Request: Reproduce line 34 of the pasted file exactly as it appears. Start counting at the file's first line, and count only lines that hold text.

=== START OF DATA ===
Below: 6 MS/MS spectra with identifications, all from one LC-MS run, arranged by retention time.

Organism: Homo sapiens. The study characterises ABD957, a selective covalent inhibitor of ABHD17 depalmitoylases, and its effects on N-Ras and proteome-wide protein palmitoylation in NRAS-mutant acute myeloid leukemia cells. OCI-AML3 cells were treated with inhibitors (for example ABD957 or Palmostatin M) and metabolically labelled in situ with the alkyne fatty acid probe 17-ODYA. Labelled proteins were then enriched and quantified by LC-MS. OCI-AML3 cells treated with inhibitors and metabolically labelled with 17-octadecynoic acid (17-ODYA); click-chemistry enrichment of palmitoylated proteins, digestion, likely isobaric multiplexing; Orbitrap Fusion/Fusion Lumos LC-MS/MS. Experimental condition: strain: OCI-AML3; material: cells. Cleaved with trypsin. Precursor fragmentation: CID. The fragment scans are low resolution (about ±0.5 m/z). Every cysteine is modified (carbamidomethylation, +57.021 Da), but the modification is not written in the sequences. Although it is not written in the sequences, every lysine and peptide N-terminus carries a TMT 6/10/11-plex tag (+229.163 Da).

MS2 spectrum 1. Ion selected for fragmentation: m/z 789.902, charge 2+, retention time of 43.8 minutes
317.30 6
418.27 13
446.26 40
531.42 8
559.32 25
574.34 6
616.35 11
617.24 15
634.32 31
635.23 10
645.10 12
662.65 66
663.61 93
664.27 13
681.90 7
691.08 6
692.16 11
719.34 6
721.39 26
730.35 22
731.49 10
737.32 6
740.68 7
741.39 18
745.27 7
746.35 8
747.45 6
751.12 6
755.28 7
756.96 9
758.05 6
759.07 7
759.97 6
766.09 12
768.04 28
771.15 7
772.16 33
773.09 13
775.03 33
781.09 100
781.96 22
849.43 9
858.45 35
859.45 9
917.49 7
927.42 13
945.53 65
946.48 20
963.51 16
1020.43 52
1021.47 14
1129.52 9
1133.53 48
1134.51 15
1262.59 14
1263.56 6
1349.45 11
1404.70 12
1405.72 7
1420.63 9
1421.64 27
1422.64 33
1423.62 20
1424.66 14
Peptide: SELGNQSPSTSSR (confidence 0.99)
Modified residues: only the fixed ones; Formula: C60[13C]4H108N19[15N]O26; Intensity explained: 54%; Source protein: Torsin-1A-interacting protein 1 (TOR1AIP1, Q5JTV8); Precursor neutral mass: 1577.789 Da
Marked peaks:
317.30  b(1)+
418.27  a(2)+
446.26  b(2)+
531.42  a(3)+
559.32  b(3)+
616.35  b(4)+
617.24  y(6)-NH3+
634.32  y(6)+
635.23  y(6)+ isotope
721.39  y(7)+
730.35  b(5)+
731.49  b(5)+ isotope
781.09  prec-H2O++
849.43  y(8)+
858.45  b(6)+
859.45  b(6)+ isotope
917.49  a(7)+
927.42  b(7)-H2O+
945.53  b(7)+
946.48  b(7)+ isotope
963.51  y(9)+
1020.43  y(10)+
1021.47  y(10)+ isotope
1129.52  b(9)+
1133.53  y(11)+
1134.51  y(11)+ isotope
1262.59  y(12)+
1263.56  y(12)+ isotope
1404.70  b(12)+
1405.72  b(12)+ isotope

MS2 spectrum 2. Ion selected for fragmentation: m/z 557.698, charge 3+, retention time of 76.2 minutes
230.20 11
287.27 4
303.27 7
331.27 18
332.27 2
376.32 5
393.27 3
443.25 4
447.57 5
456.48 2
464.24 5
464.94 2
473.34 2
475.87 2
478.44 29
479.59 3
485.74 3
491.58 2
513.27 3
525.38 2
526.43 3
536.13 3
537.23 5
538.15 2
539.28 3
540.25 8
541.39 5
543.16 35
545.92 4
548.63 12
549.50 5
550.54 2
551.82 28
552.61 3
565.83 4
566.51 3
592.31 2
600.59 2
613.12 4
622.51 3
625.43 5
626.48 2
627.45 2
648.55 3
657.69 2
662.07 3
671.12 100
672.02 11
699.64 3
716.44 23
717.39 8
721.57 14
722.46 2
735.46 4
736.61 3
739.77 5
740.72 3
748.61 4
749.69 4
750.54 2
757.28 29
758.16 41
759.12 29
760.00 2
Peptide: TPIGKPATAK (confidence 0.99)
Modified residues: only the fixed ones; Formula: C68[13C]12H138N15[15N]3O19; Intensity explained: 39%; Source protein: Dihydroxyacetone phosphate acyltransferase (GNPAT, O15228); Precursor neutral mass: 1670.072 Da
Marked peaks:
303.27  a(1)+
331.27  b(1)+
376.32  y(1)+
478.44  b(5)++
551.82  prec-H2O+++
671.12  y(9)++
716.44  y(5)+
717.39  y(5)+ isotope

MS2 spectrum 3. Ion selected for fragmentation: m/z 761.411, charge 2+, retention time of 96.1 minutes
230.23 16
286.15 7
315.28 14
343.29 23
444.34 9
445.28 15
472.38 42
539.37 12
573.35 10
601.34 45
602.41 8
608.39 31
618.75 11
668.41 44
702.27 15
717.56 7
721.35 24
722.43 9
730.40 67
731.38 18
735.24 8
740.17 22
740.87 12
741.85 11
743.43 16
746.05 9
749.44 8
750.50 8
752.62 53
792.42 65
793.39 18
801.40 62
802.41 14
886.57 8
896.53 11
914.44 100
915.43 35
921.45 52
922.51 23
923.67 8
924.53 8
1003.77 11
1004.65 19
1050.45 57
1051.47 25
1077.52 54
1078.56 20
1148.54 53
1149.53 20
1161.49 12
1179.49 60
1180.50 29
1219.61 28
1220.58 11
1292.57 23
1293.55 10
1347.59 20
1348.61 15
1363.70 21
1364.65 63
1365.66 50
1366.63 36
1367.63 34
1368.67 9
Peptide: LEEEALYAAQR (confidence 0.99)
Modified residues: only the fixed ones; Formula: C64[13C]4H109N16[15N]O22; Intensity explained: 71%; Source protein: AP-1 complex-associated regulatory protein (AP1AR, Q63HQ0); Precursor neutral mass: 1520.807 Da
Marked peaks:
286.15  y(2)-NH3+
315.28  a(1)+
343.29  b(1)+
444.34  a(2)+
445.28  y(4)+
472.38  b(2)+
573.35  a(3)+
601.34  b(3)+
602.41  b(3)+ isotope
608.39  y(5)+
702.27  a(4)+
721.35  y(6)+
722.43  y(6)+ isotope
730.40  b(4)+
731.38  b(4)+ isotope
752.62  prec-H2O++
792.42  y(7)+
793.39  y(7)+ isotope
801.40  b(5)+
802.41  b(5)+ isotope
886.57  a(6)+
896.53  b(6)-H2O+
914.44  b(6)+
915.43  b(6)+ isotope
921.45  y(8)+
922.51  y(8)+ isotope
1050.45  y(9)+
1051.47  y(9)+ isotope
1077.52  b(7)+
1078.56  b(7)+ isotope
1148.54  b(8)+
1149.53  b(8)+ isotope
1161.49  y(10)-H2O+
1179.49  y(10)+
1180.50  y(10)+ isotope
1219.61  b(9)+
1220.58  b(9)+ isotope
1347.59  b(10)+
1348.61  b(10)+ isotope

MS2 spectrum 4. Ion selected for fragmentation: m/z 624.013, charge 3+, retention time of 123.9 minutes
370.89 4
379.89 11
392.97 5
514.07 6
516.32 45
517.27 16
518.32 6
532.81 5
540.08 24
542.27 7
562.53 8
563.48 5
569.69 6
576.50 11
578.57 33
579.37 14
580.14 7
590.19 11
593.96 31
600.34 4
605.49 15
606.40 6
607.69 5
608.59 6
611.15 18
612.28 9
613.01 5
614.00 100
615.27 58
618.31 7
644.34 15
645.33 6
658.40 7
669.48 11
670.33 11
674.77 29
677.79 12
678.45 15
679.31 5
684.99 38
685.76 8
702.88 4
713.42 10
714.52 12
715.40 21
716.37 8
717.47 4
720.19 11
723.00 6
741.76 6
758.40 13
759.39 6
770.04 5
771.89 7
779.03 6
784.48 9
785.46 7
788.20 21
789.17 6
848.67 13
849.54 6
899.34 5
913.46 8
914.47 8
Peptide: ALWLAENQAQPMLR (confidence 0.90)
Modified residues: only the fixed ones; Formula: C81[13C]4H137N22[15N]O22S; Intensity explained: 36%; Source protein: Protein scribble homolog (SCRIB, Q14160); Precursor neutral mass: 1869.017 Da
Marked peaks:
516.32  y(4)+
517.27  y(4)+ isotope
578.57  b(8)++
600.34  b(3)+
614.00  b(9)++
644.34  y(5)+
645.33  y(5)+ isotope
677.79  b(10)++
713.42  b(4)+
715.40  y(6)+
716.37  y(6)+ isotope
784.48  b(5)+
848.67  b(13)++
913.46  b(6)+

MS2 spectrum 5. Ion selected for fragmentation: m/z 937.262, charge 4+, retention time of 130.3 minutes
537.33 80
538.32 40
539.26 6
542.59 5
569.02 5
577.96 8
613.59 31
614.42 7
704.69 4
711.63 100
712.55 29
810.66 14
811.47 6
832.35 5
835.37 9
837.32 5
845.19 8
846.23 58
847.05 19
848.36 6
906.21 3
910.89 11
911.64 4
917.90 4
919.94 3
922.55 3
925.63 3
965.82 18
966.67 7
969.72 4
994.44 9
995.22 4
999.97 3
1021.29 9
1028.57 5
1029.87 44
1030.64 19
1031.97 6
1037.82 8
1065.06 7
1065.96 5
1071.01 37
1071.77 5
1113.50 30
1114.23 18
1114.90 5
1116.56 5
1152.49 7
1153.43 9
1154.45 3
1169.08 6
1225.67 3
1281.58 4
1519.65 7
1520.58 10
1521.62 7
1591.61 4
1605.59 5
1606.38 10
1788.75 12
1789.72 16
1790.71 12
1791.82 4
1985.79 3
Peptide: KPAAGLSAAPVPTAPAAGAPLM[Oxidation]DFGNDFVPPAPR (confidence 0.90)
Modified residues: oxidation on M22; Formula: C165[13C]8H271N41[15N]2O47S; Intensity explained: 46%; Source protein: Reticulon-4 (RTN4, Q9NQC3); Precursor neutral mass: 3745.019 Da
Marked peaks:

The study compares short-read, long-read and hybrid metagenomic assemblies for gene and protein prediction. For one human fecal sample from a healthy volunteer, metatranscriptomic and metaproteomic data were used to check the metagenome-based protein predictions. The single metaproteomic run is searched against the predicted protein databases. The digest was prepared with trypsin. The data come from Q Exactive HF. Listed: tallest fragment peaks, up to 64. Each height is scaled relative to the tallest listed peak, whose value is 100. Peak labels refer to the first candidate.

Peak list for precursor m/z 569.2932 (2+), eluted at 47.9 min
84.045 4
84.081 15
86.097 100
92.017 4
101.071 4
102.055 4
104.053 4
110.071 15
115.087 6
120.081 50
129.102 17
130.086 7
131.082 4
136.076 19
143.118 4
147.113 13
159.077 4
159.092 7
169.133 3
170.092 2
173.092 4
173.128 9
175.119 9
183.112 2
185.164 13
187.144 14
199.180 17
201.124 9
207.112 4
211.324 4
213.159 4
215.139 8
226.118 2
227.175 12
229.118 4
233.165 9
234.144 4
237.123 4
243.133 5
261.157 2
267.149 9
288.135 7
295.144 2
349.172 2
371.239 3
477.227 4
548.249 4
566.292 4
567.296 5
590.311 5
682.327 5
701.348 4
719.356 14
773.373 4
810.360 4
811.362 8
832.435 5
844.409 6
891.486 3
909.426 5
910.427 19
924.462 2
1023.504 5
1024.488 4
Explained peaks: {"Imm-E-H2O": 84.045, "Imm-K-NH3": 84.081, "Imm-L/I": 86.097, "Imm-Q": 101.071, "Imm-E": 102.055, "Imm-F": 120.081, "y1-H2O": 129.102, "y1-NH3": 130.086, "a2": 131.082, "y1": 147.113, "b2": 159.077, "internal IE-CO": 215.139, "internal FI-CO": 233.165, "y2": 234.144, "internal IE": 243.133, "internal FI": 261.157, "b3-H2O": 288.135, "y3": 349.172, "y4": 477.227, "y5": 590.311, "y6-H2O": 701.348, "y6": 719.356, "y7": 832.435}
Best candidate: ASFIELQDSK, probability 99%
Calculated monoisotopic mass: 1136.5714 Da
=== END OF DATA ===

758.05 6